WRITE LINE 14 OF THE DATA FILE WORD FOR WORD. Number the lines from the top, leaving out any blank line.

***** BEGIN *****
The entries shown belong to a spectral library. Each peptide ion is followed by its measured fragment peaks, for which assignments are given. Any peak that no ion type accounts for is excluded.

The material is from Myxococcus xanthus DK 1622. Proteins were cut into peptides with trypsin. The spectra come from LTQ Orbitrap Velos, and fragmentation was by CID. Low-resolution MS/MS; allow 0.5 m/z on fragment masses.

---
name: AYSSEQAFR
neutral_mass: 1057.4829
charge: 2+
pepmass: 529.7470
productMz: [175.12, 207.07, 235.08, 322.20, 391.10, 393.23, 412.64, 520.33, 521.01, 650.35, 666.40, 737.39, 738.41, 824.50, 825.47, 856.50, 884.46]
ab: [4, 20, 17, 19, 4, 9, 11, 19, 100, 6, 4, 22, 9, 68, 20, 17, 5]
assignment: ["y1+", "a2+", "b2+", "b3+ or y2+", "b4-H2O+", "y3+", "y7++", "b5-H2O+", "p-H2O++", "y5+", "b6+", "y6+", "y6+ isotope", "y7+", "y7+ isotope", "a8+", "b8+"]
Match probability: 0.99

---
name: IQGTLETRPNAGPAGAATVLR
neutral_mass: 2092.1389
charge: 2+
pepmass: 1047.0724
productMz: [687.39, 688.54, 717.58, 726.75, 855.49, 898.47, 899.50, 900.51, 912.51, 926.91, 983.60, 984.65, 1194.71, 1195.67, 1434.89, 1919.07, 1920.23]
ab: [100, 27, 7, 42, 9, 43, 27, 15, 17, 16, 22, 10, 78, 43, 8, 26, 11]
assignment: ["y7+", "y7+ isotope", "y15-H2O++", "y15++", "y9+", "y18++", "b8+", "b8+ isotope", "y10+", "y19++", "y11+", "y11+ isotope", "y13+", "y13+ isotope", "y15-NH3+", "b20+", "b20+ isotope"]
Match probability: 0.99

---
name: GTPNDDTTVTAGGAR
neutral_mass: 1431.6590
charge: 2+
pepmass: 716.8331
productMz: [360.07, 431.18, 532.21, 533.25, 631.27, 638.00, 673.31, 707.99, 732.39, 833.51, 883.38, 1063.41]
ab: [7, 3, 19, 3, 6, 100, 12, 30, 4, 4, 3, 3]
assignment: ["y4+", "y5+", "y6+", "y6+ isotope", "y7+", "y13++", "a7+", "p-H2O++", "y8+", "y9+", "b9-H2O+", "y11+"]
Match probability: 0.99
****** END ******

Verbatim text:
neutral_mass: 2092.1389